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Thailand’s economy is driven by foreign investment and the export industry. This means that the Thai government allows foreign companies to set up and operate in Thailand subject to the Thai laws on business or investment. Foreign Business Act is the main Thai law in defining foreign ownership. Most foreign investors will set up their companies in Thailand, qualify and avail of some incentives from the Board of Investment and share ownership of the company with local Thai business partners. You can read an article on foreign business investment in Thailand here.
There are also those investors who would infuse some amount equivalent to the stock or share allowed by the Thai law to be owned by foreigners. Only 49% of the company’s ownership may be held legally by a foreign investor. Acquisition of a private limited company can be done through the purchase of shares by a foreign corporation and/or a private Thai company.
Who can Purchase the Shares
The foreign-buyer company should fall into at least one of the categories below:
Types of Shares
There are two types of shares: common and preferred shares. Multiple voting or varying dividend shares are allowed. Non-voting shares are not permitted. To know more about common and preferred shares, you can click here.
For the Private Limited Company: The minimum par value of each share is THB 5. Share certificates may be named or bearer, but bearer shares may be issued only for fully-paid up shares. Treasury shares are prohibited.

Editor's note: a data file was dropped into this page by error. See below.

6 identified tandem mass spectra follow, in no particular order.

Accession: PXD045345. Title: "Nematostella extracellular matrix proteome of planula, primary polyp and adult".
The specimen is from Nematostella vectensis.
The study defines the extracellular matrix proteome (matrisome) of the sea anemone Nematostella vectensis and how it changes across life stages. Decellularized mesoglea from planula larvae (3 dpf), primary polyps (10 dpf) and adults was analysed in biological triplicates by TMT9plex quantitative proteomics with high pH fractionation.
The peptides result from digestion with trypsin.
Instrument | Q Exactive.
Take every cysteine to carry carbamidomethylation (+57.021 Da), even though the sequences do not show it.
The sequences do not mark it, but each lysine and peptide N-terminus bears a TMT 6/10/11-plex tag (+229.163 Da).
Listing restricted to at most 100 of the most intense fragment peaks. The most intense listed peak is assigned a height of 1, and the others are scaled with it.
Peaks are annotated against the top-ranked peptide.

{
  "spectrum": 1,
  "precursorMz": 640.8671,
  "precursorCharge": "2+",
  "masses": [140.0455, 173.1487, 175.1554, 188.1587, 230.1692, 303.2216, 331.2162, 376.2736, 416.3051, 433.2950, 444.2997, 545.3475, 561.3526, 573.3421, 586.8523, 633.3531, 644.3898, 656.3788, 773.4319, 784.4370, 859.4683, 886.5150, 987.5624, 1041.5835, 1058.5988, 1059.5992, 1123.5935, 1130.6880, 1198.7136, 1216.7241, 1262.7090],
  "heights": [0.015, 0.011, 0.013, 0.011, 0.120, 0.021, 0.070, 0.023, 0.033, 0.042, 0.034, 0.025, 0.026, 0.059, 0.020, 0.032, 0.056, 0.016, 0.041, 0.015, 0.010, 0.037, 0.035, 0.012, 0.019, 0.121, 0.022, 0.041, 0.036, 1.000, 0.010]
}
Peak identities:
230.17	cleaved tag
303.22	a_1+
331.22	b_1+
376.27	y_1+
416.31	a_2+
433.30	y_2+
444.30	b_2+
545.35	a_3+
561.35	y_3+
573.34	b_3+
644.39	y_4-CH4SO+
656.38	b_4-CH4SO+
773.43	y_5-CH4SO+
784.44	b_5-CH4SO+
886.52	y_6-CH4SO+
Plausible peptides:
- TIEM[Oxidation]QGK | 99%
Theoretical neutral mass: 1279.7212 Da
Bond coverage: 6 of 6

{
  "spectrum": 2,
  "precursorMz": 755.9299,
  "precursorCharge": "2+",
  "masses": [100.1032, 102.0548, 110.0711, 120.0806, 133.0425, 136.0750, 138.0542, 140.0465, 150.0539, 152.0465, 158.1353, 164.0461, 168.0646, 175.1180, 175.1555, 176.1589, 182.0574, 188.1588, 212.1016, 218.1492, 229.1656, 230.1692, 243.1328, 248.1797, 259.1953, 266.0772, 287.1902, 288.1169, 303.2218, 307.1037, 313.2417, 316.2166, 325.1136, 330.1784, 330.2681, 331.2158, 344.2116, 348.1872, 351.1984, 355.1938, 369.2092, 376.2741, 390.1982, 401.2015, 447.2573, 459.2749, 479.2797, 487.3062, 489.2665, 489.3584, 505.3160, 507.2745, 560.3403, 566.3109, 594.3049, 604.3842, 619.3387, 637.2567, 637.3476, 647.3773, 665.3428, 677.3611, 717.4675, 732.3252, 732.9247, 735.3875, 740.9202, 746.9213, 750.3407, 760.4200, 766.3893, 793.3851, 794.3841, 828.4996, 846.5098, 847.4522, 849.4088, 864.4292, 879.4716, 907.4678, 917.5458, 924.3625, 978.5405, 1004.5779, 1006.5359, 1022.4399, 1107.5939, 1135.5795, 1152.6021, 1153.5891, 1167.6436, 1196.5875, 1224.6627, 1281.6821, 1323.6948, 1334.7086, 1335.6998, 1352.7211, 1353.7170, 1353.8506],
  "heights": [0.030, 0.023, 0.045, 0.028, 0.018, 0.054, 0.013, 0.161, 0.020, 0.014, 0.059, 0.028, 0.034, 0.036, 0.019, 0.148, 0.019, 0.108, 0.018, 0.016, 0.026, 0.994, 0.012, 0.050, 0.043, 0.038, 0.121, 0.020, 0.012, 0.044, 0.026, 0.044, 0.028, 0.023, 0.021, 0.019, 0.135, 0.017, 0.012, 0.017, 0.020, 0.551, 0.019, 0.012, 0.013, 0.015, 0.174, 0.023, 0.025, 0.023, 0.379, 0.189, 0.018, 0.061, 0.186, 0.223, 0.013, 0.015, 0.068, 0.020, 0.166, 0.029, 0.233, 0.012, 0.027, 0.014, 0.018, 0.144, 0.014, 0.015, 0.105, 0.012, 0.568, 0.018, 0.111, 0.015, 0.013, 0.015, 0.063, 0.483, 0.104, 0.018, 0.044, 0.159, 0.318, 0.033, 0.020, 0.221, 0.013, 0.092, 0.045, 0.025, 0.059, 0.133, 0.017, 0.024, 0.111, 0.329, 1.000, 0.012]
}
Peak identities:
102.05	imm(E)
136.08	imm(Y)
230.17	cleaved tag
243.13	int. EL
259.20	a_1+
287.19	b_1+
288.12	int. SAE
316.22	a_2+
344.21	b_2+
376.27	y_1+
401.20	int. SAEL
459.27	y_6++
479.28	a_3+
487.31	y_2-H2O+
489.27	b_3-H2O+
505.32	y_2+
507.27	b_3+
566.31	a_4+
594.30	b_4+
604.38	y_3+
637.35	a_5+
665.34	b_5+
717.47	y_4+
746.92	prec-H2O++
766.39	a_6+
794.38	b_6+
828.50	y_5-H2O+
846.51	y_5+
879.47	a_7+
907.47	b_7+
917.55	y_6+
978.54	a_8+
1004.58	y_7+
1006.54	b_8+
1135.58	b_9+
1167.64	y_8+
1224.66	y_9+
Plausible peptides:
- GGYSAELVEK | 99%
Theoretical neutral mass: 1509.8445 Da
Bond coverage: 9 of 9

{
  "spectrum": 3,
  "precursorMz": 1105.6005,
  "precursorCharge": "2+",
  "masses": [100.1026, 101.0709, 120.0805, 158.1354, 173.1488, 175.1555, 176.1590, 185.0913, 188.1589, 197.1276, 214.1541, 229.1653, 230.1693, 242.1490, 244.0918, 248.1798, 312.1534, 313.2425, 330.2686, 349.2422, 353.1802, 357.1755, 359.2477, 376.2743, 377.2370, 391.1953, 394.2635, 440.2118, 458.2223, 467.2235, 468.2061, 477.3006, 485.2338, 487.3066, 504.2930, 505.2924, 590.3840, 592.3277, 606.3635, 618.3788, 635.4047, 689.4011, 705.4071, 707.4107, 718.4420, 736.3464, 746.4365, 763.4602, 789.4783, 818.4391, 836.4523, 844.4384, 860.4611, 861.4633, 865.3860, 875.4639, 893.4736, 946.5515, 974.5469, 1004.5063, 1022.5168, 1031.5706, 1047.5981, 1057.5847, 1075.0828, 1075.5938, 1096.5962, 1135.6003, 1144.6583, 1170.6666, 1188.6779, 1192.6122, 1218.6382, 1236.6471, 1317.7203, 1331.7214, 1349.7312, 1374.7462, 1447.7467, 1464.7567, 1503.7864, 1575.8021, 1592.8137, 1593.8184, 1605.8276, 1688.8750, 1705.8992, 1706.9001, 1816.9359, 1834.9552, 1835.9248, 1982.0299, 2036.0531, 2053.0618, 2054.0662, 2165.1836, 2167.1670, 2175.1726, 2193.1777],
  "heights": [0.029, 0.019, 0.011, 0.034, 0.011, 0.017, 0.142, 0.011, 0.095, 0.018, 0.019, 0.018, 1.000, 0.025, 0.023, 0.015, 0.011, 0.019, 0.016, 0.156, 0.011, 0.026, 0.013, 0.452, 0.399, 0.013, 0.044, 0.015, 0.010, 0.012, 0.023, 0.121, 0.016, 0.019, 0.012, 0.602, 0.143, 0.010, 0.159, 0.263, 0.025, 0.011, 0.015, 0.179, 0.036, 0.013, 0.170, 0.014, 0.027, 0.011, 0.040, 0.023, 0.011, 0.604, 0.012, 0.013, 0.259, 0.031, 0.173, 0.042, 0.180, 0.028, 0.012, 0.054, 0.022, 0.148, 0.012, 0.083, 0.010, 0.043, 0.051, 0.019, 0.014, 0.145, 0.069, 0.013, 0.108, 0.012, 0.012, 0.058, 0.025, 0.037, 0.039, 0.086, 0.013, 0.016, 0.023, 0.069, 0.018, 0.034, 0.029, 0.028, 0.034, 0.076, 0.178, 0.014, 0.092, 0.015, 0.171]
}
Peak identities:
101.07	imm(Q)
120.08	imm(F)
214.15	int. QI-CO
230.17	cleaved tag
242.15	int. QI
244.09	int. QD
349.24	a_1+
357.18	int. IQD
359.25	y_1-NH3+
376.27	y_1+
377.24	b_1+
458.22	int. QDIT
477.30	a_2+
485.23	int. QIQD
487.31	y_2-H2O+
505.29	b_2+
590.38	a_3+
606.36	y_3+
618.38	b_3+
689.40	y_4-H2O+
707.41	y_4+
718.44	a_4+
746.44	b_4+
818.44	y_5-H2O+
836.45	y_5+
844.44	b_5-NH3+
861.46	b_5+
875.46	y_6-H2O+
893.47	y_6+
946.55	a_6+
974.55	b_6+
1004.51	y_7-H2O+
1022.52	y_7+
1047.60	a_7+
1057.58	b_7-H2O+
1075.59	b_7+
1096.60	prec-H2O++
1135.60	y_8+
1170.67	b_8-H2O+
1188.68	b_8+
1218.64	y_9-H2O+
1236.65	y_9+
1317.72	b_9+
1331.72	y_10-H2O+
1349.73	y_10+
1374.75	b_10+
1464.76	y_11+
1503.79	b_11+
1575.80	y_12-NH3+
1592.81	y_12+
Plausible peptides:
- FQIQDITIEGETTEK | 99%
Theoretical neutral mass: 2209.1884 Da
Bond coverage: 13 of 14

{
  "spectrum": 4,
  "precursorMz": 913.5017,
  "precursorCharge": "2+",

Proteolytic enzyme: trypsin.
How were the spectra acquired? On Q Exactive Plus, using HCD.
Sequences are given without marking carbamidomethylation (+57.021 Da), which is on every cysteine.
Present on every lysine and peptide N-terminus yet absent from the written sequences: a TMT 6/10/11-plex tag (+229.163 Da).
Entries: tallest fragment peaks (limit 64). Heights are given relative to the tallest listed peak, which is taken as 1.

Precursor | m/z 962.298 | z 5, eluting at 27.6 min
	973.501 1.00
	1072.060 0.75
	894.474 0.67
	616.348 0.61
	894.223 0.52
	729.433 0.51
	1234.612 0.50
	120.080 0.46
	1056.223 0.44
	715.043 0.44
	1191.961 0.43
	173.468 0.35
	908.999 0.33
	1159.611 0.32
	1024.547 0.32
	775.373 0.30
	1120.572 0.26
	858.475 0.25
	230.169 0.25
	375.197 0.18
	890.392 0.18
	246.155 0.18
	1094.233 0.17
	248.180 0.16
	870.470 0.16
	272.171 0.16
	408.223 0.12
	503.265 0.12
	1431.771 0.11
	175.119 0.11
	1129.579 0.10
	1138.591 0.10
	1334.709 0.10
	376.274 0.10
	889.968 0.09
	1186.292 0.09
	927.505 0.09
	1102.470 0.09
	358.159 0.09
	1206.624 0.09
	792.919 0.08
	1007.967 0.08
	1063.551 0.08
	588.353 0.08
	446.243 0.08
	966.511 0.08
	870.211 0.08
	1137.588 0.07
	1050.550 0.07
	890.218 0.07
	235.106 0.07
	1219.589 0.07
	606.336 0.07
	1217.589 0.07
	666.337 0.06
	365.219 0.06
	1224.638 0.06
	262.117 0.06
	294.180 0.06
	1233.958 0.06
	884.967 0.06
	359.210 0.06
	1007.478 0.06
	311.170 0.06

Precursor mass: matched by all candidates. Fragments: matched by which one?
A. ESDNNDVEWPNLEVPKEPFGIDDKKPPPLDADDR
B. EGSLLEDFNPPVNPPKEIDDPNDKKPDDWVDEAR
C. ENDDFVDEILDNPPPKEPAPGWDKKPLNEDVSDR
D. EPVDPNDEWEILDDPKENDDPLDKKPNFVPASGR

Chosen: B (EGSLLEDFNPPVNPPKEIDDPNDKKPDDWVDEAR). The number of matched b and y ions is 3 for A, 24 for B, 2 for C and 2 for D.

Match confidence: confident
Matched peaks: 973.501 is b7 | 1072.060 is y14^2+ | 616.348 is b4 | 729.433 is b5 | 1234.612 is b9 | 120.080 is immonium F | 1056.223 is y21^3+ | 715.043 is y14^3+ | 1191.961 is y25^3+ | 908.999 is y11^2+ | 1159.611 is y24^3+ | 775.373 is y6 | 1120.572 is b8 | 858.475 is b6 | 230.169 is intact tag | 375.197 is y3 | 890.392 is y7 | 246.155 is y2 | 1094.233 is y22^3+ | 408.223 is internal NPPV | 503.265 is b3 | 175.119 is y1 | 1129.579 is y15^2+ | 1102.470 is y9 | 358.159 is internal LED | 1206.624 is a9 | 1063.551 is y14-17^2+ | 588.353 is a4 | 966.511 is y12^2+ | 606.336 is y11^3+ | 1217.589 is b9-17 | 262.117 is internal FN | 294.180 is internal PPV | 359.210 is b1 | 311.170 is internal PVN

For the Public Limited Company: All shares must be issued as named certificates.
Sale or Transfer of Shares
Under the Thai law, the sale of shares is considered valid and legal if both the transferor and the transferee execute a share transfer instrument certified by at least one witness. Following such execution of the share transfer document, certain subsequent formalities are required such as recording in the register of shareholders, canceling and re-issuing share certificates and filing a new list of shareholders with the Registrar.
Before executing the transfer, the buyer should conduct due diligence on the target company to determine the soundness of the company and that all documentary requirements are in order. If satisfied with the findings, the buyer will enter into a share purchase agreement with the seller of share in order to set forth the terms and conditions of the sale, representations and warranties, etc.
Acquisition of share does not require pre-approval from any authority unless the business is subject to specific laws, which state otherwise. In general, selling shareholders could be subject to income tax based on the capital gain, if there’s any. The share transfer document is subject to stamp duties at 0.1% rate, of the selling price or the paid-up value of shares, whichever is greater.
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